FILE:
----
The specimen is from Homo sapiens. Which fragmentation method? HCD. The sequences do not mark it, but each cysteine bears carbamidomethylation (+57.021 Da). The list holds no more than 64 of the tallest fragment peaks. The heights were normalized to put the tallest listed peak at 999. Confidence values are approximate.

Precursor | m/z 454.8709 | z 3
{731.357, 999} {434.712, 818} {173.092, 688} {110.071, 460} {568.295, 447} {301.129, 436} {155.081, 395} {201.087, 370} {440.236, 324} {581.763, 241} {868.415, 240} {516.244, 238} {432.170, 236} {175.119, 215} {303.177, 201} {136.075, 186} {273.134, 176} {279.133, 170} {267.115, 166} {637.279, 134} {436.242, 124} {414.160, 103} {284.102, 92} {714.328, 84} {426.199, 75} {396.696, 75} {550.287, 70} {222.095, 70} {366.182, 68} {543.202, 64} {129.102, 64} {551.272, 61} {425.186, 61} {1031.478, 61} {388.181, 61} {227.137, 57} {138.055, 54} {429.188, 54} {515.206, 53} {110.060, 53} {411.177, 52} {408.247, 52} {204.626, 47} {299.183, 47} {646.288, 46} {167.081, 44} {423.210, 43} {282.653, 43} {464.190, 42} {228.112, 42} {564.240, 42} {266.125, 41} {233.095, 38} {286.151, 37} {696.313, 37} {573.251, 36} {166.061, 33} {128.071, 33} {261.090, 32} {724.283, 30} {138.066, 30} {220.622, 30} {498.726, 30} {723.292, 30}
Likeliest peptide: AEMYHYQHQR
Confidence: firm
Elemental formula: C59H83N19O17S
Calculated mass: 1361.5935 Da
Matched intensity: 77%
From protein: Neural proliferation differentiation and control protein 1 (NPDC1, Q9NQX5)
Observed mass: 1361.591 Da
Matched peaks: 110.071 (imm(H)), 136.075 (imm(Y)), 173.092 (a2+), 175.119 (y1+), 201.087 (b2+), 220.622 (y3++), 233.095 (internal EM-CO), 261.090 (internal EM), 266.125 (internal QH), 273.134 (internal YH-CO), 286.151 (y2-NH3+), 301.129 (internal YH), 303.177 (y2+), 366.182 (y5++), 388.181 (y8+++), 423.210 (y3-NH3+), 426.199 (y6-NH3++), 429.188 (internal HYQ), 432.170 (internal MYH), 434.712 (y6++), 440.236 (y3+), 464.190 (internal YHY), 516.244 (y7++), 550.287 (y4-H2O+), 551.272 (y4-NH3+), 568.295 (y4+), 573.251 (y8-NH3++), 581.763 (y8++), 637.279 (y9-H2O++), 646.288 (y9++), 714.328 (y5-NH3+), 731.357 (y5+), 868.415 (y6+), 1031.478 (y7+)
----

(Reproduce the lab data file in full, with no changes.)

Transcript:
The specimen is from Homo sapiens. Which fragmentation method? HCD. The sequences do not mark it, but each cysteine bears carbamidomethylation (+57.021 Da). The list holds no more than 64 of the tallest fragment peaks. The heights were normalized to put the tallest listed peak at 999. Confidence values are approximate.

Precursor | m/z 454.8709 | z 3
{731.357, 999} {434.712, 818} {173.092, 688} {110.071, 460} {568.295, 447} {301.129, 436} {155.081, 395} {201.087, 370} {440.236, 324} {581.763, 241} {868.415, 240} {516.244, 238} {432.170, 236} {175.119, 215} {303.177, 201} {136.075, 186} {273.134, 176} {279.133, 170} {267.115, 166} {637.279, 134} {436.242, 124} {414.160, 103} {284.102, 92} {714.328, 84} {426.199, 75} {396.696, 75} {550.287, 70} {222.095, 70} {366.182, 68} {543.202, 64} {129.102, 64} {551.272, 61} {425.186, 61} {1031.478, 61} {388.181, 61} {227.137, 57} {138.055, 54} {429.188, 54} {515.206, 53} {110.060, 53} {411.177, 52} {408.247, 52} {204.626, 47} {299.183, 47} {646.288, 46} {167.081, 44} {423.210, 43} {282.653, 43} {464.190, 42} {228.112, 42} {564.240, 42} {266.125, 41} {233.095, 38} {286.151, 37} {696.313, 37} {573.251, 36} {166.061, 33} {128.071, 33} {261.090, 32} {724.283, 30} {138.066, 30} {220.622, 30} {498.726, 30} {723.292, 30}
Likeliest peptide: AEMYHYQHQR
Confidence: firm
Elemental formula: C59H83N19O17S
Calculated mass: 1361.5935 Da
Matched intensity: 77%
From protein: Neural proliferation differentiation and control protein 1 (NPDC1, Q9NQX5)
Observed mass: 1361.591 Da
Matched peaks: 110.071 (imm(H)), 136.075 (imm(Y)), 173.092 (a2+), 175.119 (y1+), 201.087 (b2+), 220.622 (y3++), 233.095 (internal EM-CO), 261.090 (internal EM), 266.125 (internal QH), 273.134 (internal YH-CO), 286.151 (y2-NH3+), 301.129 (internal YH), 303.177 (y2+), 366.182 (y5++), 388.181 (y8+++), 423.210 (y3-NH3+), 426.199 (y6-NH3++), 429.188 (internal HYQ), 432.170 (internal MYH), 434.712 (y6++), 440.236 (y3+), 464.190 (internal YHY), 516.244 (y7++), 550.287 (y4-H2O+), 551.272 (y4-NH3+), 568.295 (y4+), 573.251 (y8-NH3++), 581.763 (y8++), 637.279 (y9-H2O++), 646.288 (y9++), 714.328 (y5-NH3+), 731.357 (y5+), 868.415 (y6+), 1031.478 (y7+)